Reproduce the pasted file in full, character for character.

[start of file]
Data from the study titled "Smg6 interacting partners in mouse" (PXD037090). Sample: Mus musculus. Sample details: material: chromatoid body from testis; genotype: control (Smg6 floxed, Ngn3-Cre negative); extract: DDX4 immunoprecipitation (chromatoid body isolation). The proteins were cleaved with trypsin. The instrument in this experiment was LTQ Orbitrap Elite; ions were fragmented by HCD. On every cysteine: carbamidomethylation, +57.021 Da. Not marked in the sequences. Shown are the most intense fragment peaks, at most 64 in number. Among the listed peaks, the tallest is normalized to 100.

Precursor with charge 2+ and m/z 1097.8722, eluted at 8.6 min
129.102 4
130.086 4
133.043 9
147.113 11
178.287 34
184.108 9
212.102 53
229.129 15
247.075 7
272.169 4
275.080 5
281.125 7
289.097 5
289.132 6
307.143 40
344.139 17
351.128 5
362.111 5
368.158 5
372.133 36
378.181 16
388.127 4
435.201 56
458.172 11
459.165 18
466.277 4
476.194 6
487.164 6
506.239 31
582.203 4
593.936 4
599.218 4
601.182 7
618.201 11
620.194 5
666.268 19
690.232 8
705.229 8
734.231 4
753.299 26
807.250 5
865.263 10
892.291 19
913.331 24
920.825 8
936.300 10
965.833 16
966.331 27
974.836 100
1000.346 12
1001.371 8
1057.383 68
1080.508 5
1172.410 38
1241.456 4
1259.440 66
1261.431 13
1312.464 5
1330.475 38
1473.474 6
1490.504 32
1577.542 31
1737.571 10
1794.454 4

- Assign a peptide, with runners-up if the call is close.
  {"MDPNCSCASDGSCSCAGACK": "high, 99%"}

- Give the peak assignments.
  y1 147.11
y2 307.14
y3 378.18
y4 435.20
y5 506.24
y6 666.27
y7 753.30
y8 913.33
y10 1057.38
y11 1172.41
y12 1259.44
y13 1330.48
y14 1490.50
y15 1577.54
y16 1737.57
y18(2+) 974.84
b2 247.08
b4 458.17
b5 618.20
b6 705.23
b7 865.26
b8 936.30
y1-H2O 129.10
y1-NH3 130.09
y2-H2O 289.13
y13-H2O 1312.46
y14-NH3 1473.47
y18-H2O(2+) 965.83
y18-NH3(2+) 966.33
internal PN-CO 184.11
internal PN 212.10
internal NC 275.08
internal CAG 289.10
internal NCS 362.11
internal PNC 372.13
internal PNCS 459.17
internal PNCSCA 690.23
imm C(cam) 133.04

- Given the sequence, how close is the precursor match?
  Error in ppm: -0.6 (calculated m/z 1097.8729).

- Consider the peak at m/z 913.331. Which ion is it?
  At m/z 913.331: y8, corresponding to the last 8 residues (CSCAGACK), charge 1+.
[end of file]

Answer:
Data from the study titled "Smg6 interacting partners in mouse" (PXD037090). Sample: Mus musculus. Sample details: material: chromatoid body from testis; genotype: control (Smg6 floxed, Ngn3-Cre negative); extract: DDX4 immunoprecipitation (chromatoid body isolation). The proteins were cleaved with trypsin. The instrument in this experiment was LTQ Orbitrap Elite; ions were fragmented by HCD. On every cysteine: carbamidomethylation, +57.021 Da. Not marked in the sequences. Shown are the most intense fragment peaks, at most 64 in number. Among the listed peaks, the tallest is normalized to 100.

Precursor with charge 2+ and m/z 1097.8722, eluted at 8.6 min
129.102 4
130.086 4
133.043 9
147.113 11
178.287 34
184.108 9
212.102 53
229.129 15
247.075 7
272.169 4
275.080 5
281.125 7
289.097 5
289.132 6
307.143 40
344.139 17
351.128 5
362.111 5
368.158 5
372.133 36
378.181 16
388.127 4
435.201 56
458.172 11
459.165 18
466.277 4
476.194 6
487.164 6
506.239 31
582.203 4
593.936 4
599.218 4
601.182 7
618.201 11
620.194 5
666.268 19
690.232 8
705.229 8
734.231 4
753.299 26
807.250 5
865.263 10
892.291 19
913.331 24
920.825 8
936.300 10
965.833 16
966.331 27
974.836 100
1000.346 12
1001.371 8
1057.383 68
1080.508 5
1172.410 38
1241.456 4
1259.440 66
1261.431 13
1312.464 5
1330.475 38
1473.474 6
1490.504 32
1577.542 31
1737.571 10
1794.454 4

- Assign a peptide, with runners-up if the call is close.
  {"MDPNCSCASDGSCSCAGACK": "high, 99%"}

- Give the peak assignments.
  y1 147.11
y2 307.14
y3 378.18
y4 435.20
y5 506.24
y6 666.27
y7 753.30
y8 913.33
y10 1057.38
y11 1172.41
y12 1259.44
y13 1330.48
y14 1490.50
y15 1577.54
y16 1737.57
y18(2+) 974.84
b2 247.08
b4 458.17
b5 618.20
b6 705.23
b7 865.26
b8 936.30
y1-H2O 129.10
y1-NH3 130.09
y2-H2O 289.13
y13-H2O 1312.46
y14-NH3 1473.47
y18-H2O(2+) 965.83
y18-NH3(2+) 966.33
internal PN-CO 184.11
internal PN 212.10
internal NC 275.08
internal CAG 289.10
internal NCS 362.11
internal PNC 372.13
internal PNCS 459.17
internal PNCSCA 690.23
imm C(cam) 133.04

- Given the sequence, how close is the precursor match?
  Error in ppm: -0.6 (calculated m/z 1097.8729).

- Consider the peak at m/z 913.331. Which ion is it?
  At m/z 913.331: y8, corresponding to the last 8 residues (CSCAGACK), charge 1+.